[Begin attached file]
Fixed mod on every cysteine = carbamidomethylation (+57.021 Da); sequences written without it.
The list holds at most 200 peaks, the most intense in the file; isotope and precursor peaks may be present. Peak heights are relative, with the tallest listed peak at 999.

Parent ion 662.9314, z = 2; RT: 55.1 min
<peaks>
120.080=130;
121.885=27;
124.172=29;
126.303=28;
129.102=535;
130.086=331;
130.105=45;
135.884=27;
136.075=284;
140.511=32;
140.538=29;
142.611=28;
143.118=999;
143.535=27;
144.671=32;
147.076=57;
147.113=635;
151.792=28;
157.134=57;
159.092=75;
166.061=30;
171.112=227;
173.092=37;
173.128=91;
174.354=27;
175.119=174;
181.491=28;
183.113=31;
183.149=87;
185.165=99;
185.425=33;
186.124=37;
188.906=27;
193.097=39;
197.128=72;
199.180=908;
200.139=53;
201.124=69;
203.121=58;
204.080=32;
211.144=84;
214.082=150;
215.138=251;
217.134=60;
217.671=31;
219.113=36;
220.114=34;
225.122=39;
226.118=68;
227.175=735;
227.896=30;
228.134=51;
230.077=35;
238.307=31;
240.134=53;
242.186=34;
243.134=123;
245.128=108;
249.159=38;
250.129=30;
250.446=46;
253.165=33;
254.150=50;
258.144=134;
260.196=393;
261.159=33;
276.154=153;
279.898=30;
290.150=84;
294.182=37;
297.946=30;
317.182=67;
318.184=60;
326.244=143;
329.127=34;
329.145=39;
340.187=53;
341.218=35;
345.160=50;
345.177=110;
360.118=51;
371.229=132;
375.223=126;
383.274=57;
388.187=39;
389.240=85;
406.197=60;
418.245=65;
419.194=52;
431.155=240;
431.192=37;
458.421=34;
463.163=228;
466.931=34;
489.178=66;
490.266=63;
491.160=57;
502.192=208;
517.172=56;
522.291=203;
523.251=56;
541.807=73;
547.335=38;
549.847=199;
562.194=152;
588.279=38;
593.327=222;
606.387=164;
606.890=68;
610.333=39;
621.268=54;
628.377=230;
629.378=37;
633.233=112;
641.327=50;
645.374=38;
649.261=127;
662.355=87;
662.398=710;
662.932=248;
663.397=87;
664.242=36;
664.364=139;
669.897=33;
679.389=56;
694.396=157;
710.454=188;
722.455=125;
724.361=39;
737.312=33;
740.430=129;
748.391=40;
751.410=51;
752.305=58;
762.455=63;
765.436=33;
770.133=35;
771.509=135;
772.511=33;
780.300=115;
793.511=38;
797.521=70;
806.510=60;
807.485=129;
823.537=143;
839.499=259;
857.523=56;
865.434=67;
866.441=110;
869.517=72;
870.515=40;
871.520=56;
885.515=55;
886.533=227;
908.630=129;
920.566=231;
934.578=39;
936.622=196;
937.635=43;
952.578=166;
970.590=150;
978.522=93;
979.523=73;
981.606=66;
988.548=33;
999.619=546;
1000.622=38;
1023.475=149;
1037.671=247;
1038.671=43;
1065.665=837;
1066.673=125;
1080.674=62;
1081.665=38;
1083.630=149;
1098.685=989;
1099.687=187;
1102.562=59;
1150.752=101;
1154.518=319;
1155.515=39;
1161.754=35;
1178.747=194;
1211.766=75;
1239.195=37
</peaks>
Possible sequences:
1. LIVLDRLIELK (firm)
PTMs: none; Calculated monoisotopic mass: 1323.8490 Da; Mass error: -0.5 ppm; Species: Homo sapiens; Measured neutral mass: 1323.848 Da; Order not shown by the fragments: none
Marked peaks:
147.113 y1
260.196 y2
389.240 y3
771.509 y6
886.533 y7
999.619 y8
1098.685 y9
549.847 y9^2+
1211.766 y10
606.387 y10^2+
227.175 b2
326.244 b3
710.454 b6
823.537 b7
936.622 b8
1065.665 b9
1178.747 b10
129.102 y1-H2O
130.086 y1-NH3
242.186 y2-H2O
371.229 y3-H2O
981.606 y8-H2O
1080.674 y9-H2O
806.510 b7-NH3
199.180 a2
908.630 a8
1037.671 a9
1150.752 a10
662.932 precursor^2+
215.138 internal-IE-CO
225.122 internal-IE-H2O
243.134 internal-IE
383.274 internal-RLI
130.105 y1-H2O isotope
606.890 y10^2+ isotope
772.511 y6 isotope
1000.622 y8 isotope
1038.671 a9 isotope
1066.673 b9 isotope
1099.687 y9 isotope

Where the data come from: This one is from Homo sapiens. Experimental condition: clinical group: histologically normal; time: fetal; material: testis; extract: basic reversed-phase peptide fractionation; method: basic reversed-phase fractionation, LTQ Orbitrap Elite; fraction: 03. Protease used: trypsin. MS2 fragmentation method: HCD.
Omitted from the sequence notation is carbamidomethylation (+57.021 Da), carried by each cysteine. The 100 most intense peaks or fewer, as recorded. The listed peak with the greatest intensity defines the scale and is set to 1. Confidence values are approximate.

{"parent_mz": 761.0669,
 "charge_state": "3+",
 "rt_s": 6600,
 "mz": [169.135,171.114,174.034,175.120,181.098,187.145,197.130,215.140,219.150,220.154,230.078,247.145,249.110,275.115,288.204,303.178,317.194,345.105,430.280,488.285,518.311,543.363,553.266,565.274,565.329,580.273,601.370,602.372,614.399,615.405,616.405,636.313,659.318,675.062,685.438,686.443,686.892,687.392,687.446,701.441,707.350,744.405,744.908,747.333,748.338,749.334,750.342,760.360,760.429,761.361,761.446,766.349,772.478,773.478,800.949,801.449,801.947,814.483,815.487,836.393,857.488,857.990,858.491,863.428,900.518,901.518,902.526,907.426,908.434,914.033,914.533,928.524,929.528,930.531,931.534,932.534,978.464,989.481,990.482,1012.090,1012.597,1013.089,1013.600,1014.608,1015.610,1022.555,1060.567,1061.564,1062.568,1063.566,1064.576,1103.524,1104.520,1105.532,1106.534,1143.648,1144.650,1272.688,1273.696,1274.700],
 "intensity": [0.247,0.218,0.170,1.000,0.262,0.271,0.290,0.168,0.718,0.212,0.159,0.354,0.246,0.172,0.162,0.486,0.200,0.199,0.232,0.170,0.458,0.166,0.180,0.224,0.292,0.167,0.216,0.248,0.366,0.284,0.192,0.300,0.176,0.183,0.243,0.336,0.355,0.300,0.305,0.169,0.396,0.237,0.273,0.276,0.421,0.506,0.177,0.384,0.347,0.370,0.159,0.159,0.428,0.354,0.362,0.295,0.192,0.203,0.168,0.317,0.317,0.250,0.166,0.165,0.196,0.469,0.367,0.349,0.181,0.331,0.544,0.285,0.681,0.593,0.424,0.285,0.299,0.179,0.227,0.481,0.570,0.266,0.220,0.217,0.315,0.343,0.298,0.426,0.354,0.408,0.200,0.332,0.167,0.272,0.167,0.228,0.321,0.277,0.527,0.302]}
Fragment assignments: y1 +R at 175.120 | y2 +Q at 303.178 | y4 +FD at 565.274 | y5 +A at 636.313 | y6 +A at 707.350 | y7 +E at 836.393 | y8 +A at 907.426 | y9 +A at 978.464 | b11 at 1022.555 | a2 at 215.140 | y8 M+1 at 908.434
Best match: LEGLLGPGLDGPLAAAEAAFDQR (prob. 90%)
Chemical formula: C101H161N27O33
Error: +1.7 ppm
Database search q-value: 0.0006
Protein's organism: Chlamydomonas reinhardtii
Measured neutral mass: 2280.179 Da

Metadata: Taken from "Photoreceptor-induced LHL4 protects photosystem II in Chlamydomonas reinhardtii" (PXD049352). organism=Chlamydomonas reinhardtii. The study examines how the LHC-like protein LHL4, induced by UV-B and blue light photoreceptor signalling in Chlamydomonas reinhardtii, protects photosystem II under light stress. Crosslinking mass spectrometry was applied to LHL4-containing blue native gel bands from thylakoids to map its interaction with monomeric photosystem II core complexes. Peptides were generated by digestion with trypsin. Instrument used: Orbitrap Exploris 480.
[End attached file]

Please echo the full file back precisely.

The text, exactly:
Fixed mod on every cysteine = carbamidomethylation (+57.021 Da); sequences written without it.
The list holds at most 200 peaks, the most intense in the file; isotope and precursor peaks may be present. Peak heights are relative, with the tallest listed peak at 999.

Parent ion 662.9314, z = 2; RT: 55.1 min
<peaks>
120.080=130;
121.885=27;
124.172=29;
126.303=28;
129.102=535;
130.086=331;
130.105=45;
135.884=27;
136.075=284;
140.511=32;
140.538=29;
142.611=28;
143.118=999;
143.535=27;
144.671=32;
147.076=57;
147.113=635;
151.792=28;
157.134=57;
159.092=75;
166.061=30;
171.112=227;
173.092=37;
173.128=91;
174.354=27;
175.119=174;
181.491=28;
183.113=31;
183.149=87;
185.165=99;
185.425=33;
186.124=37;
188.906=27;
193.097=39;
197.128=72;
199.180=908;
200.139=53;
201.124=69;
203.121=58;
204.080=32;
211.144=84;
214.082=150;
215.138=251;
217.134=60;
217.671=31;
219.113=36;
220.114=34;
225.122=39;
226.118=68;
227.175=735;
227.896=30;
228.134=51;
230.077=35;
238.307=31;
240.134=53;
242.186=34;
243.134=123;
245.128=108;
249.159=38;
250.129=30;
250.446=46;
253.165=33;
254.150=50;
258.144=134;
260.196=393;
261.159=33;
276.154=153;
279.898=30;
290.150=84;
294.182=37;
297.946=30;
317.182=67;
318.184=60;
326.244=143;
329.127=34;
329.145=39;
340.187=53;
341.218=35;
345.160=50;
345.177=110;
360.118=51;
371.229=132;
375.223=126;
383.274=57;
388.187=39;
389.240=85;
406.197=60;
418.245=65;
419.194=52;
431.155=240;
431.192=37;
458.421=34;
463.163=228;
466.931=34;
489.178=66;
490.266=63;
491.160=57;
502.192=208;
517.172=56;
522.291=203;
523.251=56;
541.807=73;
547.335=38;
549.847=199;
562.194=152;
588.279=38;
593.327=222;
606.387=164;
606.890=68;
610.333=39;
621.268=54;
628.377=230;
629.378=37;
633.233=112;
641.327=50;
645.374=38;
649.261=127;
662.355=87;
662.398=710;
662.932=248;
663.397=87;
664.242=36;
664.364=139;
669.897=33;
679.389=56;
694.396=157;
710.454=188;
722.455=125;
724.361=39;
737.312=33;
740.430=129;
748.391=40;
751.410=51;
752.305=58;
762.455=63;
765.436=33;
770.133=35;
771.509=135;
772.511=33;
780.300=115;
793.511=38;
797.521=70;
806.510=60;
807.485=129;
823.537=143;
839.499=259;
857.523=56;
865.434=67;
866.441=110;
869.517=72;
870.515=40;
871.520=56;
885.515=55;
886.533=227;
908.630=129;
920.566=231;
934.578=39;
936.622=196;
937.635=43;
952.578=166;
970.590=150;
978.522=93;
979.523=73;
981.606=66;
988.548=33;
999.619=546;
1000.622=38;
1023.475=149;
1037.671=247;
1038.671=43;
1065.665=837;
1066.673=125;
1080.674=62;
1081.665=38;
1083.630=149;
1098.685=989;
1099.687=187;
1102.562=59;
1150.752=101;
1154.518=319;
1155.515=39;
1161.754=35;
1178.747=194;
1211.766=75;
1239.195=37
</peaks>
Possible sequences:
1. LIVLDRLIELK (firm)
PTMs: none; Calculated monoisotopic mass: 1323.8490 Da; Mass error: -0.5 ppm; Species: Homo sapiens; Measured neutral mass: 1323.848 Da; Order not shown by the fragments: none
Marked peaks:
147.113 y1
260.196 y2
389.240 y3
771.509 y6
886.533 y7
999.619 y8
1098.685 y9
549.847 y9^2+
1211.766 y10
606.387 y10^2+
227.175 b2
326.244 b3
710.454 b6
823.537 b7
936.622 b8
1065.665 b9
1178.747 b10
129.102 y1-H2O
130.086 y1-NH3
242.186 y2-H2O
371.229 y3-H2O
981.606 y8-H2O
1080.674 y9-H2O
806.510 b7-NH3
199.180 a2
908.630 a8
1037.671 a9
1150.752 a10
662.932 precursor^2+
215.138 internal-IE-CO
225.122 internal-IE-H2O
243.134 internal-IE
383.274 internal-RLI
130.105 y1-H2O isotope
606.890 y10^2+ isotope
772.511 y6 isotope
1000.622 y8 isotope
1038.671 a9 isotope
1066.673 b9 isotope
1099.687 y9 isotope

Where the data come from: This one is from Homo sapiens. Experimental condition: clinical group: histologically normal; time: fetal; material: testis; extract: basic reversed-phase peptide fractionation; method: basic reversed-phase fractionation, LTQ Orbitrap Elite; fraction: 03. Protease used: trypsin. MS2 fragmentation method: HCD.
Omitted from the sequence notation is carbamidomethylation (+57.021 Da), carried by each cysteine. The 100 most intense peaks or fewer, as recorded. The listed peak with the greatest intensity defines the scale and is set to 1. Confidence values are approximate.

{"parent_mz": 761.0669,
 "charge_state": "3+",
 "rt_s": 6600,
 "mz": [169.135,171.114,174.034,175.120,181.098,187.145,197.130,215.140,219.150,220.154,230.078,247.145,249.110,275.115,288.204,303.178,317.194,345.105,430.280,488.285,518.311,543.363,553.266,565.274,565.329,580.273,601.370,602.372,614.399,615.405,616.405,636.313,659.318,675.062,685.438,686.443,686.892,687.392,687.446,701.441,707.350,744.405,744.908,747.333,748.338,749.334,750.342,760.360,760.429,761.361,761.446,766.349,772.478,773.478,800.949,801.449,801.947,814.483,815.487,836.393,857.488,857.990,858.491,863.428,900.518,901.518,902.526,907.426,908.434,914.033,914.533,928.524,929.528,930.531,931.534,932.534,978.464,989.481,990.482,1012.090,1012.597,1013.089,1013.600,1014.608,1015.610,1022.555,1060.567,1061.564,1062.568,1063.566,1064.576,1103.524,1104.520,1105.532,1106.534,1143.648,1144.650,1272.688,1273.696,1274.700],
 "intensity": [0.247,0.218,0.170,1.000,0.262,0.271,0.290,0.168,0.718,0.212,0.159,0.354,0.246,0.172,0.162,0.486,0.200,0.199,0.232,0.170,0.458,0.166,0.180,0.224,0.292,0.167,0.216,0.248,0.366,0.284,0.192,0.300,0.176,0.183,0.243,0.336,0.355,0.300,0.305,0.169,0.396,0.237,0.273,0.276,0.421,0.506,0.177,0.384,0.347,0.370,0.159,0.159,0.428,0.354,0.362,0.295,0.192,0.203,0.168,0.317,0.317,0.250,0.166,0.165,0.196,0.469,0.367,0.349,0.181,0.331,0.544,0.285,0.681,0.593,0.424,0.285,0.299,0.179,0.227,0.481,0.570,0.266,0.220,0.217,0.315,0.343,0.298,0.426,0.354,0.408,0.200,0.332,0.167,0.272,0.167,0.228,0.321,0.277,0.527,0.302]}
Fragment assignments: y1 +R at 175.120 | y2 +Q at 303.178 | y4 +FD at 565.274 | y5 +A at 636.313 | y6 +A at 707.350 | y7 +E at 836.393 | y8 +A at 907.426 | y9 +A at 978.464 | b11 at 1022.555 | a2 at 215.140 | y8 M+1 at 908.434
Best match: LEGLLGPGLDGPLAAAEAAFDQR (prob. 90%)
Chemical formula: C101H161N27O33
Error: +1.7 ppm
Database search q-value: 0.0006
Protein's organism: Chlamydomonas reinhardtii
Measured neutral mass: 2280.179 Da

Metadata: Taken from "Photoreceptor-induced LHL4 protects photosystem II in Chlamydomonas reinhardtii" (PXD049352). organism=Chlamydomonas reinhardtii. The study examines how the LHC-like protein LHL4, induced by UV-B and blue light photoreceptor signalling in Chlamydomonas reinhardtii, protects photosystem II under light stress. Crosslinking mass spectrometry was applied to LHL4-containing blue native gel bands from thylakoids to map its interaction with monomeric photosystem II core complexes. Peptides were generated by digestion with trypsin. Instrument used: Orbitrap Exploris 480.